This webinar is co-hosted by the Global Centre for the Responsibility to Protect and the Global Justice Center.

Register here!


Organized By : Federal Department of Foreign Affairs of Switzerland

Today, in Europe, hate speech and hate crimes are increasingly becoming daily realities. History has shown that, if not addressed and prevented in time, hateful rhetoric and discriminatory practices often precede the commission of serious human rights violations and atrocities. Risk factors such as the rise of hate speech against targeted groups need to be addressed early enough to prevent escalation to violence.   

The COVID-19 pandemic has also contributed to the rise of hate, incitement and discrimination. At the same time, the crisis has also created the space for new approaches, creativity and innovation in peacebuilding and prevention efforts.

Many initiatives from European States and civil society actors address hate speech and hate crimes at local and regional levels. However, there is a need to identify existing gaps in prevention efforts and strengthen mutual awareness and connectedness across these initiatives and programmes. By doing so, the international community will be able to strengthen its own resilience and overcome many of the challenges brought on by the pandemic.

This online session offers a trusted horizontal and participatory space where peacebuilders, including both state and civil society actors engaged in prevention at local, regional and global levels, can draw on each other’s expertise, good practices and experiences, and reflect on new ways to build trust and boost cooperation.

What is missing regarding countering hate speech in Europe? What can we learn from prevention efforts elsewhere? How can we connect and collaborate better with one another? Participants will learn from successes and failures through concrete examples of multistakeholder collaboration, projects and initiatives. Together they will get inspired with new ideas on how to counter hate speech and hate crimes in Europe in a coordinated and effective way.  

The session is co-organized by the Working Group on Peace and Development (FriEnt), Global Partnership for the Prevention of Armed Conflict (GPPAC), the OSCE Office for Democratic Institutions and Human Rights (ODIHR) and the Swiss Federal Department of Foreign Affairs (FDFA), supported by Global Action Against Mass Atrocity Crimes (GAAMAC).

Read the report here


All stakeholders active in countering hate speech, discrimination and/or hate crimes in Europe are invited to participate in this discussion including government, international organizations and civil society representatives.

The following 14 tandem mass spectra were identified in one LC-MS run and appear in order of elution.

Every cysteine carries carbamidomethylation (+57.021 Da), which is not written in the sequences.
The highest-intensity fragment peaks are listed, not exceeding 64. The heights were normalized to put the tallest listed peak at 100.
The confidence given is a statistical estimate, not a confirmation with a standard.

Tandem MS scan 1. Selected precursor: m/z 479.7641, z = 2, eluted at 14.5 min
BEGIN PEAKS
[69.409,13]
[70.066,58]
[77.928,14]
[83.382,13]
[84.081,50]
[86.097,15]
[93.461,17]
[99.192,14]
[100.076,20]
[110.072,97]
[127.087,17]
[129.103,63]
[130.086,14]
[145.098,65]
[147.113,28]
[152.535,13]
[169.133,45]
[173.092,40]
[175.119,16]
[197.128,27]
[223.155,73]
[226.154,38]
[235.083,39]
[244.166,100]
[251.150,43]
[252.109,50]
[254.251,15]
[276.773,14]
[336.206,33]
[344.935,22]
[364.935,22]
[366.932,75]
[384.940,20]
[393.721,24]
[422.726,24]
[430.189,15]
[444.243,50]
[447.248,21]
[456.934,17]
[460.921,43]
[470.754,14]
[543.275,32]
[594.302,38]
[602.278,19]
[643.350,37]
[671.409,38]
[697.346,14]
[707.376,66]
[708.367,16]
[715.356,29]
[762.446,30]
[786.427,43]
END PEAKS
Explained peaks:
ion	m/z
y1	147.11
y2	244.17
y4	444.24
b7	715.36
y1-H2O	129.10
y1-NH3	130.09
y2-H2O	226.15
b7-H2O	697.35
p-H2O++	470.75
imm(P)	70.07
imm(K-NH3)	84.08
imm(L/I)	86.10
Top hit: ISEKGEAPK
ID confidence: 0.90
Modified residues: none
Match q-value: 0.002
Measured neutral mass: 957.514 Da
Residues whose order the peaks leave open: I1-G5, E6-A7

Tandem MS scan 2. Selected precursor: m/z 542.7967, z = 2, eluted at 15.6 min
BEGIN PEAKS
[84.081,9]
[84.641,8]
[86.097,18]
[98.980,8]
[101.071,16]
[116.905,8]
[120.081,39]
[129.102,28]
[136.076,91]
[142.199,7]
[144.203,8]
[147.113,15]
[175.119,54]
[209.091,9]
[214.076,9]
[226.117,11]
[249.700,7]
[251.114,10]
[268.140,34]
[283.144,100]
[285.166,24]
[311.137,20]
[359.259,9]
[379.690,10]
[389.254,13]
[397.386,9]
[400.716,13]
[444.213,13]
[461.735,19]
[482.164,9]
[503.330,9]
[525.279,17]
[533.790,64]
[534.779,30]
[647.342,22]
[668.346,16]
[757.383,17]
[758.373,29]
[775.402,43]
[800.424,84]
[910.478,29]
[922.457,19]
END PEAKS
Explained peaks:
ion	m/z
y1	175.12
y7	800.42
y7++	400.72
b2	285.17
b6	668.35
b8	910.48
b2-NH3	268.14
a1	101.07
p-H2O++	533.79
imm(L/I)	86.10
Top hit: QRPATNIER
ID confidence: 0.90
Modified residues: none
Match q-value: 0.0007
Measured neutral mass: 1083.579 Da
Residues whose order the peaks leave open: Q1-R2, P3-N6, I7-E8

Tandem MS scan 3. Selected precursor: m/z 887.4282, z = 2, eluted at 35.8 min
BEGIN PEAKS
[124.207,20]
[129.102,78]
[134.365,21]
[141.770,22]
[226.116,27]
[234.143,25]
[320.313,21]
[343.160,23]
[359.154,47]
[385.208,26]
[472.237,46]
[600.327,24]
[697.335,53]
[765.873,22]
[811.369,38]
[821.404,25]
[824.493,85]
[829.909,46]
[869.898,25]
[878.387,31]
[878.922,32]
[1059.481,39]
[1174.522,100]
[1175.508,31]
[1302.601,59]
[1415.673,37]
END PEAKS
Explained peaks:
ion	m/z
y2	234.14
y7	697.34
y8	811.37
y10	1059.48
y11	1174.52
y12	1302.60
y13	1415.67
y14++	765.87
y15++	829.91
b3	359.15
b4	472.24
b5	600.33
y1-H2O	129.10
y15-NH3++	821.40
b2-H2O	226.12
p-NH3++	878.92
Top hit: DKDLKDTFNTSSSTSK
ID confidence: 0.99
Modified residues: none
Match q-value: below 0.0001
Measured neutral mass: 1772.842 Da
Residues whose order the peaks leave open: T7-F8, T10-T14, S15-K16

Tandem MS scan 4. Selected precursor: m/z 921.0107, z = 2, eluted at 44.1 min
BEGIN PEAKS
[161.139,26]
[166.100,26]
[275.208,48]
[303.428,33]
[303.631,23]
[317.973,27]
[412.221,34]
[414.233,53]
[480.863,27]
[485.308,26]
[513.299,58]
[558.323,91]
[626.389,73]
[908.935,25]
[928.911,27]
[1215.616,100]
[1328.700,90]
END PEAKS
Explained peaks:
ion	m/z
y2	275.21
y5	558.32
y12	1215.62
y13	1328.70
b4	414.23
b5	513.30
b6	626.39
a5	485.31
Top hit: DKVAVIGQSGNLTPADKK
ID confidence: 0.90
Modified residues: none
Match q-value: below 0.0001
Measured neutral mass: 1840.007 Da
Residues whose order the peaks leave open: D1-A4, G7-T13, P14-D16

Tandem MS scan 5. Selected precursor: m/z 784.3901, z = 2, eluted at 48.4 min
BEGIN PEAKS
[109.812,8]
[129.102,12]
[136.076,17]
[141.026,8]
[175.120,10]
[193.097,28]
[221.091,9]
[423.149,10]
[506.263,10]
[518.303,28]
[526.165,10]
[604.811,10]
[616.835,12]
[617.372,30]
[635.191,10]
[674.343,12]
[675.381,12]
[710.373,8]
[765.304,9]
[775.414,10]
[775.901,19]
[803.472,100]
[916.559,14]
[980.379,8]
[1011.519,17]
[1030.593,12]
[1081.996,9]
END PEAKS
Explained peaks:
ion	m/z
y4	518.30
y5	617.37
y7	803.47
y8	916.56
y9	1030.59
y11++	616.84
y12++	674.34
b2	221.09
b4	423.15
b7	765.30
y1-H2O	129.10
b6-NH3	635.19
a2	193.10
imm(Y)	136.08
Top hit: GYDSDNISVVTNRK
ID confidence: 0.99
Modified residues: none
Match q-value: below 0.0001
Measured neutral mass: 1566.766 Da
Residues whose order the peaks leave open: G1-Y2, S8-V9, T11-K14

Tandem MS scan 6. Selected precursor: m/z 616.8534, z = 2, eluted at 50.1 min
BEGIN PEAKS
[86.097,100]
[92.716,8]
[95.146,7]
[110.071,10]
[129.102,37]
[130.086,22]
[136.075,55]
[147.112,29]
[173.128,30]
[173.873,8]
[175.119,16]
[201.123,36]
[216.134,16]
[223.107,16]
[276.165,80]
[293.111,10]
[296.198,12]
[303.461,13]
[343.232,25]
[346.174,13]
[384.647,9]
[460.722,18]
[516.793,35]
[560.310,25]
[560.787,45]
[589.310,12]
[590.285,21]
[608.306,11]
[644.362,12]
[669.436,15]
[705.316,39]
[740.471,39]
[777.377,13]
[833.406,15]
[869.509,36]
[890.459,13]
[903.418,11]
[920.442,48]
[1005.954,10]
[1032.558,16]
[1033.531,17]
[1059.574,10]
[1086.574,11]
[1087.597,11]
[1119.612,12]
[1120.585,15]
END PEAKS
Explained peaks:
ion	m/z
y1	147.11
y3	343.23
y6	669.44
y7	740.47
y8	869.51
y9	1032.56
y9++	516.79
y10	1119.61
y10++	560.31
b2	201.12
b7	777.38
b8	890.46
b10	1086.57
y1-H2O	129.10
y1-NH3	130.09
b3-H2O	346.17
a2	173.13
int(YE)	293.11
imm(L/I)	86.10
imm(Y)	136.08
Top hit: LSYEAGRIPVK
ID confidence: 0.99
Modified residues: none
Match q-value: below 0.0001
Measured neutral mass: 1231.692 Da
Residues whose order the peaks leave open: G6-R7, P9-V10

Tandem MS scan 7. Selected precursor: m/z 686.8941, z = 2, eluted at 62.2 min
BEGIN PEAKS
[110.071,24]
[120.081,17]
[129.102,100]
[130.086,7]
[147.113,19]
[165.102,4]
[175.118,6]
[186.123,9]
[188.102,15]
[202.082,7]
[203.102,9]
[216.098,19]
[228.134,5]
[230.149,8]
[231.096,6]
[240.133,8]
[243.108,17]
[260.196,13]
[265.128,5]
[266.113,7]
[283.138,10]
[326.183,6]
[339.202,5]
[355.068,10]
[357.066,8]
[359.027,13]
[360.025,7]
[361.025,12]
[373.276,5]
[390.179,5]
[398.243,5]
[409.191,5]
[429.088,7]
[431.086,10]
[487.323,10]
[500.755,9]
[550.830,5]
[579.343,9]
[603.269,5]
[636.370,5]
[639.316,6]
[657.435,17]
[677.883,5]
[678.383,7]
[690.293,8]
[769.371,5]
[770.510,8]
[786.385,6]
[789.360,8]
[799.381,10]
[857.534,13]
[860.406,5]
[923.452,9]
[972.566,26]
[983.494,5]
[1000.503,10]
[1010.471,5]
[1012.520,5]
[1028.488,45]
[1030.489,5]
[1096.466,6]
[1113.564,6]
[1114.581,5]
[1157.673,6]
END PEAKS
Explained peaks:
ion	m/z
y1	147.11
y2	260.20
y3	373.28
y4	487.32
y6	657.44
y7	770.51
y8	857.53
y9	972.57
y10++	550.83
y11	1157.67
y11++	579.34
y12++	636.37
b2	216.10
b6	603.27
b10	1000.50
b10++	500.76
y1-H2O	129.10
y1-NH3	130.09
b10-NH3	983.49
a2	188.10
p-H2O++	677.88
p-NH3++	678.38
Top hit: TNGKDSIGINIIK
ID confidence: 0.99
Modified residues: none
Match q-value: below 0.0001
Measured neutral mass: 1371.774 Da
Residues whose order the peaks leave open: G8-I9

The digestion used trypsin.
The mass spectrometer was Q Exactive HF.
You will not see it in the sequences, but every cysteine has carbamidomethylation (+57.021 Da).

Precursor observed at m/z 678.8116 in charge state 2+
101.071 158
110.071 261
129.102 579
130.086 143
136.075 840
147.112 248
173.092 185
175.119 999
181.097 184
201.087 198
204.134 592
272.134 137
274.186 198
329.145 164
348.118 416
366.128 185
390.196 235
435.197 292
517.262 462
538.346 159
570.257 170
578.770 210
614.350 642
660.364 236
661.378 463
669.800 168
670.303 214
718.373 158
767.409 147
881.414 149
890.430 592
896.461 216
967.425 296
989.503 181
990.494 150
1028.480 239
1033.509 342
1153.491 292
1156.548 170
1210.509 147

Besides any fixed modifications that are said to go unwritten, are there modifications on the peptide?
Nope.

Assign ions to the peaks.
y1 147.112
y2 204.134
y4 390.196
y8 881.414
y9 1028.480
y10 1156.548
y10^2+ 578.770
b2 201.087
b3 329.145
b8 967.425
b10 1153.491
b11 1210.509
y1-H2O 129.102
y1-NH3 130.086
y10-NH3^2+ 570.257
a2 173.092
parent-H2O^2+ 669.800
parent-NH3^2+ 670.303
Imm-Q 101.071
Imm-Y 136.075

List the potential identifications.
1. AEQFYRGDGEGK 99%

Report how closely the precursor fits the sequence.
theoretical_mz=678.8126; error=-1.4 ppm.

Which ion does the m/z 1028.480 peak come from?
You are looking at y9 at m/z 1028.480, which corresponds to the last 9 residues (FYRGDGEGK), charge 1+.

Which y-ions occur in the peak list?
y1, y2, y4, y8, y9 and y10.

Participants will need to register through the Geneva Peace Week website and application. The session will not be recorded as to ensure the confidentiality of the discussions.

The session will include a panel conversation and an interactive segment with the audience. Discussions and recommendations will be captured by a graphic recorder.

Panel discussion

Moderator and introductory remarks:

  • Ms Mô Bleeker, Special Envoy for dealing with the past and prevention of atrocities at the Swiss Federal Department of Foreign Affairs and GAAMAC Chair


  • Ms Christie Edwards, Deputy Head/Acting Head of the Tolerance and Non-Discrimination Department, OSCE Office for Democratic Institutions and Human Rights
  • Mr Elvir Djuliman, Director of the Nansen Dialogue Centre Mostar
  • Ms Tanja Florath, Policy officer at the German Federal Ministry for Family Affairs, Senior Citizens, Women and Youth

Organized By : World Federalist Movement - Institute for Global Policy

The 2000 UN Security Council Resolution 1325 (UNSCR 1325) and subsequent resolutions within the Women, Peace and Security (WPS) framework have been a cornerstone of women’s political advocacy in the peace-building processes in Colombia and Mali on both local and national levels. This event will explore how civil society in both Colombia and Mali has utilized 1325-based advocacy effectively, as well as the challenges they have faced. Twenty years after Resolution 1325 was adopted, how do the experiences of Malian and Colombian women’s rights advocates in using these frameworks showcase the major strengths and weaknesses of the WPS agenda? How can these experiences inform the WPS framework’s future development?

This event will feature:

Luz Piedad Caicedo, Deputy Director of Corporación Humanas Colombia

Mama Koité Doumbia, President of MUSONET-Mali (Réseau MUSONET)

The event is organized by the World Federalist Movement Institute for Global Policy, with support from the Norwegian Agency for Development Cooperation (Norad).

If you are able to attend, please register here: